On January 25, in Strasbourg, the Parliamentary Assembly of the Council of Europe (PACE) adopted a resolution following the results of monitoring the reforms and the state of democracy in Ukraine. The PACE convention was full of tension for Ukraine. Some of the main points of the resolution titled "The functioning of democratic institutions in Ukraine" caused heated debate and confrontation.
The most awkward point: elections in Donbas
The amendment about the elections to the Verkhovna Rada of Ukraine in the territories that are beyond the control of Kyiv appeared to be the most perilous and unexpected in the resolution. A pro-Russian deputy from Germany, Andrey Gunko suggested that this item be included in the resolution. A Spanish rapporteur on Ukraine, Jordi Shukla proposed to approve it in order to “solve the problem of non-representation of separate territories of the Donetsk and Luhansk regions in the Verkhovna Rada as soon as possible." The majority of the PACE Monitoring Committee supported this provision, despite the protests of the Ukrainian delegation. However, during a consideration of the amendments, Ukraine and several pro-Ukrainian deputies used the PACE rules to avoid putting this amendment to a vote. The amendment, which has only “verbal” status can be removed from consideration if at least 10 deputies are against it. This was the only way to avoid putting Ukraine at a disadvantage.
According to the representative of the International Centre for Policy Studies, Yevgeniy Yaroshenko, this vote in PACE has shown that 2017 is going to be unpleasant for Ukraine. According to the expert, the ties between Europe and the USA will weaken and the voices of those who are in favor of normalization of relations between Europe and Russia will become stronger.
"There is a high probability that such a normalization will be promoted at the expense of the interests of Ukraine,” Yaroshenko said.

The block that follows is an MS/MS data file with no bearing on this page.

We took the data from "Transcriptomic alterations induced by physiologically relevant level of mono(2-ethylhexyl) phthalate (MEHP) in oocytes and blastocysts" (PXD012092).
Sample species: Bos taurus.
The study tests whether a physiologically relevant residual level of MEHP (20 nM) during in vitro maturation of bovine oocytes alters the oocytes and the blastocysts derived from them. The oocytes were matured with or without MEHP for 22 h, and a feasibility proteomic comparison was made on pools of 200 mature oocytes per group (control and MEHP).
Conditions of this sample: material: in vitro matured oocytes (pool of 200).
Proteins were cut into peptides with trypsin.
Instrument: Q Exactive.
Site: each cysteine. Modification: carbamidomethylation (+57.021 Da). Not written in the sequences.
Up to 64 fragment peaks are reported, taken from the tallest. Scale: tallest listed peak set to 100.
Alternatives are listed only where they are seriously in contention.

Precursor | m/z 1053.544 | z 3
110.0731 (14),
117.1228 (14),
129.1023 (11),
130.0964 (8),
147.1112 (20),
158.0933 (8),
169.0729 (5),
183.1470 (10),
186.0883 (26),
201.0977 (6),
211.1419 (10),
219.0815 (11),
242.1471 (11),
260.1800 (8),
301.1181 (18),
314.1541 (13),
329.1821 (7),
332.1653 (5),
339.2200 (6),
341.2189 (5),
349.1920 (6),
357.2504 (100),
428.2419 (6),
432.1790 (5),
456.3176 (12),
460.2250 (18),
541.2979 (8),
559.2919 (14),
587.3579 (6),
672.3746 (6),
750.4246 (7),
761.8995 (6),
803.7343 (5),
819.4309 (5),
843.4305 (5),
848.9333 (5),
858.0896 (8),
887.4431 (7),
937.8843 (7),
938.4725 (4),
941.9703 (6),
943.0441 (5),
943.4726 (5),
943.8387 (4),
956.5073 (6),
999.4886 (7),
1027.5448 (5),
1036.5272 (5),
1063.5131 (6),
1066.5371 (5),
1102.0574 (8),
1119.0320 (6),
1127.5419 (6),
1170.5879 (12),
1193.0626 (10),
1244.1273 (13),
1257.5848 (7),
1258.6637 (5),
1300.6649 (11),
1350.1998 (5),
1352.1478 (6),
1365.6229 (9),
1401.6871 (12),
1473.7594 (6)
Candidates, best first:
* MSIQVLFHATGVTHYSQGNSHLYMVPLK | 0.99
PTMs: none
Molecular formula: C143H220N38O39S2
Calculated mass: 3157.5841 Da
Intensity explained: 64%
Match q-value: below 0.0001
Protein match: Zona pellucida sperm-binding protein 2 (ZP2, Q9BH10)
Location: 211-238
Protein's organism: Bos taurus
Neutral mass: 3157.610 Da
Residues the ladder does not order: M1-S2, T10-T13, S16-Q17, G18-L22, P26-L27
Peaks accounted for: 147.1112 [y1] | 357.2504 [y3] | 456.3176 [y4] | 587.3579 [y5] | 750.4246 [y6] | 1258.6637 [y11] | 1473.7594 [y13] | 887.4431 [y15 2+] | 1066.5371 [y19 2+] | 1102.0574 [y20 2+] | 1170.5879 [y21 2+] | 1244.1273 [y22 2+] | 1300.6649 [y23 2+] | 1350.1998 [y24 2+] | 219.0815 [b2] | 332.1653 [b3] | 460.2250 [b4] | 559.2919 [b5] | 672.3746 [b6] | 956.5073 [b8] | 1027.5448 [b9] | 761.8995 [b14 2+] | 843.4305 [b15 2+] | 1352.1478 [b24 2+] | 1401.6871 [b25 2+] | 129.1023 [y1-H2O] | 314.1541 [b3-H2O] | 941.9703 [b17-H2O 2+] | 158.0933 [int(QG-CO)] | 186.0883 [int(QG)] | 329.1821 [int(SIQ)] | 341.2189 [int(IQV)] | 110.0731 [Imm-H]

Undisguised criticism: corruption and lustration
PACE believes that in Ukraine there has been no progress in combating corruption. The law on lustration also provoked several questions. The Assembly called on the Verkhovna Rada to introduce amendments into the law, which were prepared in cooperation with the Venice Commission so that the document would not violate human rights.
Rights of the opposition and the equality of languages
The Assembly has urged Ukrainian authorities to respect the rights of the opposition, to enable it to perform its functions in full and also to ensure political pluralism in the country. This amendment was made in the resolution at the behest of the Opposition Bloc, which consists mainly of Ex-president Yanukovych’s Party of Regions members.
The Monitoring Committee also expressed concerns about the rights of national minorities in Ukraine vis-à-vis the "language" bills that have been treated ambiguously even by Ukrainians themselves. Hungarian Zoltan Nemeth introduced an amendment into the resolution saying that Ukraine "should preserve the rights of national minorities to use their own languages, which are provided by the Constitution, and preserve all of the country's international commitments." The resolution also has a requirement to take into account the ethnic composition and specificity of the historically formed regions while carrying out the decentralization.
Euromaidan and Minsk
The PACE resolution urges Ukraine to investigate crimes committed against the Euromaidan activists in 2013 and 2014 and, as a separate clause, to conduct a full investigation into the events of May 2014 in Odessa where 48 people were killed in a fire in the House of Trade Unions. PACE also insists on the implementation of the Minsk agreements, particularly those concerning the amendments to the Constitution regarding decentralization. At the same time, the Assembly emphasizes that the implementation of the Minsk agreements must not slow down the country’s reforms and democratic consolidation.